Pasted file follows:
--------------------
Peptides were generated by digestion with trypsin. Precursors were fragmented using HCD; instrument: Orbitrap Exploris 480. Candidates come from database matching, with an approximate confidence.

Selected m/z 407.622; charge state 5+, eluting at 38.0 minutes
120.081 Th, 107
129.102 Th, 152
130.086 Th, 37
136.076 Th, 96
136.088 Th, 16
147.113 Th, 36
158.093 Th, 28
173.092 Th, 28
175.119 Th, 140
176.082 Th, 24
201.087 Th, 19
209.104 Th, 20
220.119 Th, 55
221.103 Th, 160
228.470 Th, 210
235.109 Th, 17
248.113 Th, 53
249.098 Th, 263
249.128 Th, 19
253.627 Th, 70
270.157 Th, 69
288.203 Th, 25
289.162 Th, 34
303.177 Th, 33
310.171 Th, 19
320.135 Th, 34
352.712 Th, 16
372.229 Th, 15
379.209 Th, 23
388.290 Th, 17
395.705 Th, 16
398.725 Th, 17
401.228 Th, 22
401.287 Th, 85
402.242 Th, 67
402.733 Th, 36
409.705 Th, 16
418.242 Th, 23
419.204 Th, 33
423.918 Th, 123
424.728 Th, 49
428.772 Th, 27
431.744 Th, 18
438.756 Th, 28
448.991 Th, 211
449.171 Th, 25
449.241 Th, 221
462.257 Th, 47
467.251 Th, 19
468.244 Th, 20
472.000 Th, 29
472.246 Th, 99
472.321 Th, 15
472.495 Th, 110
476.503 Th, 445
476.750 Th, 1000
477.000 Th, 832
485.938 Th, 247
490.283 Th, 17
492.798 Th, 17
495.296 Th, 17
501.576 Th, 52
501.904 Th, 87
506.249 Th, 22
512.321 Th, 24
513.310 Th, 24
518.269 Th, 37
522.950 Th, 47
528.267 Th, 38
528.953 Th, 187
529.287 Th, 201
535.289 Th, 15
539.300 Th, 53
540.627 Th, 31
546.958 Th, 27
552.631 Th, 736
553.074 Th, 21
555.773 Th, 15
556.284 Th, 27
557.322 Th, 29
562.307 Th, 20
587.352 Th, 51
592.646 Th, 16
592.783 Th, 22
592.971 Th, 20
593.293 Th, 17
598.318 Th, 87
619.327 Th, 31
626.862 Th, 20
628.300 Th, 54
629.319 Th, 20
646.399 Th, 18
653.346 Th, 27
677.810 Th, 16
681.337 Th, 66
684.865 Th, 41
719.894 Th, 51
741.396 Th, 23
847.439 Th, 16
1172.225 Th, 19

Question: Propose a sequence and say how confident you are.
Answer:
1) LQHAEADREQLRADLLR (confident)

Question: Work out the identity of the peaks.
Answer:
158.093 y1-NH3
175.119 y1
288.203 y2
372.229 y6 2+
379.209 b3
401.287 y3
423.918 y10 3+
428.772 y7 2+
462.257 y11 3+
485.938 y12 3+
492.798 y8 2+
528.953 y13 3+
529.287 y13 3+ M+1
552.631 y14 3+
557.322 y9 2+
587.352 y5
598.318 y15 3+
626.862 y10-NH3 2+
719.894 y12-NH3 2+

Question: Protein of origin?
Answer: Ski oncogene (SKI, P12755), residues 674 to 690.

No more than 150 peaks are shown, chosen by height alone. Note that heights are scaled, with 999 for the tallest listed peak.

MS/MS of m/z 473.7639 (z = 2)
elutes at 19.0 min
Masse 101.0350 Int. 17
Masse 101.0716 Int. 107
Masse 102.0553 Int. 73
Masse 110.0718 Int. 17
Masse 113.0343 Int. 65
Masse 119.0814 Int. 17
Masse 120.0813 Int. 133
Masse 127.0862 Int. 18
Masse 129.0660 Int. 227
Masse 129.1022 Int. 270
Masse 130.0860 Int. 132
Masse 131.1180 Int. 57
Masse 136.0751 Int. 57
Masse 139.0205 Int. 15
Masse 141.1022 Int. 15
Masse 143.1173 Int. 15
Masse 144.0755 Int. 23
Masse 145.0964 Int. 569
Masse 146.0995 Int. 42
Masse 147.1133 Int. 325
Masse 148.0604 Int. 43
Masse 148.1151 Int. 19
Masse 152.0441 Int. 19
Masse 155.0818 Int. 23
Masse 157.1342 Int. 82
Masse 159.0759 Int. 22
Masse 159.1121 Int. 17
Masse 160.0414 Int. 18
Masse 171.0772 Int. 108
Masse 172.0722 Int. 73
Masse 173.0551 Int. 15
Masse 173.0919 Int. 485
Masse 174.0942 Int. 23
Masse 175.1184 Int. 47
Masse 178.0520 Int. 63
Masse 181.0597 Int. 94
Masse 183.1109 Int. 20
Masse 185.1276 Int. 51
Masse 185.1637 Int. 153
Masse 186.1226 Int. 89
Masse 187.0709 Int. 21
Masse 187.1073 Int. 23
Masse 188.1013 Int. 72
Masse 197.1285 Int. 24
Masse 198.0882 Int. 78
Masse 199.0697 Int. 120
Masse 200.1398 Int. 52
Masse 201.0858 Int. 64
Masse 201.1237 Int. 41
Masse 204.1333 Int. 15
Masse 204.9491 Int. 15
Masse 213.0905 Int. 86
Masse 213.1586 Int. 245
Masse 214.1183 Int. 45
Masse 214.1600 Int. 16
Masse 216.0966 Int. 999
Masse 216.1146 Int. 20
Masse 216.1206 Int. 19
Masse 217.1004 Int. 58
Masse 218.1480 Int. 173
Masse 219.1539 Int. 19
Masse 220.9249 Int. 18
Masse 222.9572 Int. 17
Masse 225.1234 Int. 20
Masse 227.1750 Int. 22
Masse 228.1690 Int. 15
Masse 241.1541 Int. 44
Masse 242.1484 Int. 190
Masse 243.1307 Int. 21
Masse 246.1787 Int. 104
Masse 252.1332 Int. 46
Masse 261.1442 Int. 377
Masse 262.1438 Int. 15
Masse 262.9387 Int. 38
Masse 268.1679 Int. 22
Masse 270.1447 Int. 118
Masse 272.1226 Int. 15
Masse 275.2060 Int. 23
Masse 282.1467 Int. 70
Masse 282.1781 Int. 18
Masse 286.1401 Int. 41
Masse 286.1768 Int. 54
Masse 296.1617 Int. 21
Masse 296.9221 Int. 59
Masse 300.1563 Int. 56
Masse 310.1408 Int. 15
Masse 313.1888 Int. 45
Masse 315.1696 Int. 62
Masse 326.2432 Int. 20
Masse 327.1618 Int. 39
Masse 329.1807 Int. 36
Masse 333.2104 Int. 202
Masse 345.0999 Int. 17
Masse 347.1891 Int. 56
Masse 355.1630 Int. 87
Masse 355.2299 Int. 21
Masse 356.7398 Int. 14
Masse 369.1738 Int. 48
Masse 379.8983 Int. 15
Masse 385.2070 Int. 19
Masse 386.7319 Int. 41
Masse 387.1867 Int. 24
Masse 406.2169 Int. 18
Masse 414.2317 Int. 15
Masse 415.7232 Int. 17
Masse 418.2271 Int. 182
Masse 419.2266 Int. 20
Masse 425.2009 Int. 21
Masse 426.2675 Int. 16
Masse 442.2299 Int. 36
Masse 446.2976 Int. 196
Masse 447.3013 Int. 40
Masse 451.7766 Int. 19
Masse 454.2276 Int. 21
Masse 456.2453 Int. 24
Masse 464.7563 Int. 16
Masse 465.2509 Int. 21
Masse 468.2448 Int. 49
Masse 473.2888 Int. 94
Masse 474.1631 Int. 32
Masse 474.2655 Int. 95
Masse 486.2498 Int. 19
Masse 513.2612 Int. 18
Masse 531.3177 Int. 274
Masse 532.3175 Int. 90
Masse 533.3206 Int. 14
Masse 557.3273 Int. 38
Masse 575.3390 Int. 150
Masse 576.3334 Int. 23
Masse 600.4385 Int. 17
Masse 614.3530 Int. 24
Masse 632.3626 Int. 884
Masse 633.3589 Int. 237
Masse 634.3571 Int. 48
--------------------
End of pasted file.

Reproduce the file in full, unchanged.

Peptides were generated by digestion with trypsin. Precursors were fragmented using HCD; instrument: Orbitrap Exploris 480. Candidates come from database matching, with an approximate confidence.

Selected m/z 407.622; charge state 5+, eluting at 38.0 minutes
120.081 Th, 107
129.102 Th, 152
130.086 Th, 37
136.076 Th, 96
136.088 Th, 16
147.113 Th, 36
158.093 Th, 28
173.092 Th, 28
175.119 Th, 140
176.082 Th, 24
201.087 Th, 19
209.104 Th, 20
220.119 Th, 55
221.103 Th, 160
228.470 Th, 210
235.109 Th, 17
248.113 Th, 53
249.098 Th, 263
249.128 Th, 19
253.627 Th, 70
270.157 Th, 69
288.203 Th, 25
289.162 Th, 34
303.177 Th, 33
310.171 Th, 19
320.135 Th, 34
352.712 Th, 16
372.229 Th, 15
379.209 Th, 23
388.290 Th, 17
395.705 Th, 16
398.725 Th, 17
401.228 Th, 22
401.287 Th, 85
402.242 Th, 67
402.733 Th, 36
409.705 Th, 16
418.242 Th, 23
419.204 Th, 33
423.918 Th, 123
424.728 Th, 49
428.772 Th, 27
431.744 Th, 18
438.756 Th, 28
448.991 Th, 211
449.171 Th, 25
449.241 Th, 221
462.257 Th, 47
467.251 Th, 19
468.244 Th, 20
472.000 Th, 29
472.246 Th, 99
472.321 Th, 15
472.495 Th, 110
476.503 Th, 445
476.750 Th, 1000
477.000 Th, 832
485.938 Th, 247
490.283 Th, 17
492.798 Th, 17
495.296 Th, 17
501.576 Th, 52
501.904 Th, 87
506.249 Th, 22
512.321 Th, 24
513.310 Th, 24
518.269 Th, 37
522.950 Th, 47
528.267 Th, 38
528.953 Th, 187
529.287 Th, 201
535.289 Th, 15
539.300 Th, 53
540.627 Th, 31
546.958 Th, 27
552.631 Th, 736
553.074 Th, 21
555.773 Th, 15
556.284 Th, 27
557.322 Th, 29
562.307 Th, 20
587.352 Th, 51
592.646 Th, 16
592.783 Th, 22
592.971 Th, 20
593.293 Th, 17
598.318 Th, 87
619.327 Th, 31
626.862 Th, 20
628.300 Th, 54
629.319 Th, 20
646.399 Th, 18
653.346 Th, 27
677.810 Th, 16
681.337 Th, 66
684.865 Th, 41
719.894 Th, 51
741.396 Th, 23
847.439 Th, 16
1172.225 Th, 19

Question: Propose a sequence and say how confident you are.
Answer:
1) LQHAEADREQLRADLLR (confident)

Question: Work out the identity of the peaks.
Answer:
158.093 y1-NH3
175.119 y1
288.203 y2
372.229 y6 2+
379.209 b3
401.287 y3
423.918 y10 3+
428.772 y7 2+
462.257 y11 3+
485.938 y12 3+
492.798 y8 2+
528.953 y13 3+
529.287 y13 3+ M+1
552.631 y14 3+
557.322 y9 2+
587.352 y5
598.318 y15 3+
626.862 y10-NH3 2+
719.894 y12-NH3 2+

Question: Protein of origin?
Answer: Ski oncogene (SKI, P12755), residues 674 to 690.

No more than 150 peaks are shown, chosen by height alone. Note that heights are scaled, with 999 for the tallest listed peak.

MS/MS of m/z 473.7639 (z = 2)
elutes at 19.0 min
Masse 101.0350 Int. 17
Masse 101.0716 Int. 107
Masse 102.0553 Int. 73
Masse 110.0718 Int. 17
Masse 113.0343 Int. 65
Masse 119.0814 Int. 17
Masse 120.0813 Int. 133
Masse 127.0862 Int. 18
Masse 129.0660 Int. 227
Masse 129.1022 Int. 270
Masse 130.0860 Int. 132
Masse 131.1180 Int. 57
Masse 136.0751 Int. 57
Masse 139.0205 Int. 15
Masse 141.1022 Int. 15
Masse 143.1173 Int. 15
Masse 144.0755 Int. 23
Masse 145.0964 Int. 569
Masse 146.0995 Int. 42
Masse 147.1133 Int. 325
Masse 148.0604 Int. 43
Masse 148.1151 Int. 19
Masse 152.0441 Int. 19
Masse 155.0818 Int. 23
Masse 157.1342 Int. 82
Masse 159.0759 Int. 22
Masse 159.1121 Int. 17
Masse 160.0414 Int. 18
Masse 171.0772 Int. 108
Masse 172.0722 Int. 73
Masse 173.0551 Int. 15
Masse 173.0919 Int. 485
Masse 174.0942 Int. 23
Masse 175.1184 Int. 47
Masse 178.0520 Int. 63
Masse 181.0597 Int. 94
Masse 183.1109 Int. 20
Masse 185.1276 Int. 51
Masse 185.1637 Int. 153
Masse 186.1226 Int. 89
Masse 187.0709 Int. 21
Masse 187.1073 Int. 23
Masse 188.1013 Int. 72
Masse 197.1285 Int. 24
Masse 198.0882 Int. 78
Masse 199.0697 Int. 120
Masse 200.1398 Int. 52
Masse 201.0858 Int. 64
Masse 201.1237 Int. 41
Masse 204.1333 Int. 15
Masse 204.9491 Int. 15
Masse 213.0905 Int. 86
Masse 213.1586 Int. 245
Masse 214.1183 Int. 45
Masse 214.1600 Int. 16
Masse 216.0966 Int. 999
Masse 216.1146 Int. 20
Masse 216.1206 Int. 19
Masse 217.1004 Int. 58
Masse 218.1480 Int. 173
Masse 219.1539 Int. 19
Masse 220.9249 Int. 18
Masse 222.9572 Int. 17
Masse 225.1234 Int. 20
Masse 227.1750 Int. 22
Masse 228.1690 Int. 15
Masse 241.1541 Int. 44
Masse 242.1484 Int. 190
Masse 243.1307 Int. 21
Masse 246.1787 Int. 104
Masse 252.1332 Int. 46
Masse 261.1442 Int. 377
Masse 262.1438 Int. 15
Masse 262.9387 Int. 38
Masse 268.1679 Int. 22
Masse 270.1447 Int. 118
Masse 272.1226 Int. 15
Masse 275.2060 Int. 23
Masse 282.1467 Int. 70
Masse 282.1781 Int. 18
Masse 286.1401 Int. 41
Masse 286.1768 Int. 54
Masse 296.1617 Int. 21
Masse 296.9221 Int. 59
Masse 300.1563 Int. 56
Masse 310.1408 Int. 15
Masse 313.1888 Int. 45
Masse 315.1696 Int. 62
Masse 326.2432 Int. 20
Masse 327.1618 Int. 39
Masse 329.1807 Int. 36
Masse 333.2104 Int. 202
Masse 345.0999 Int. 17
Masse 347.1891 Int. 56
Masse 355.1630 Int. 87
Masse 355.2299 Int. 21
Masse 356.7398 Int. 14
Masse 369.1738 Int. 48
Masse 379.8983 Int. 15
Masse 385.2070 Int. 19
Masse 386.7319 Int. 41
Masse 387.1867 Int. 24
Masse 406.2169 Int. 18
Masse 414.2317 Int. 15
Masse 415.7232 Int. 17
Masse 418.2271 Int. 182
Masse 419.2266 Int. 20
Masse 425.2009 Int. 21
Masse 426.2675 Int. 16
Masse 442.2299 Int. 36
Masse 446.2976 Int. 196
Masse 447.3013 Int. 40
Masse 451.7766 Int. 19
Masse 454.2276 Int. 21
Masse 456.2453 Int. 24
Masse 464.7563 Int. 16
Masse 465.2509 Int. 21
Masse 468.2448 Int. 49
Masse 473.2888 Int. 94
Masse 474.1631 Int. 32
Masse 474.2655 Int. 95
Masse 486.2498 Int. 19
Masse 513.2612 Int. 18
Masse 531.3177 Int. 274
Masse 532.3175 Int. 90
Masse 533.3206 Int. 14
Masse 557.3273 Int. 38
Masse 575.3390 Int. 150
Masse 576.3334 Int. 23
Masse 600.4385 Int. 17
Masse 614.3530 Int. 24
Masse 632.3626 Int. 884
Masse 633.3589 Int. 237
Masse 634.3571 Int. 48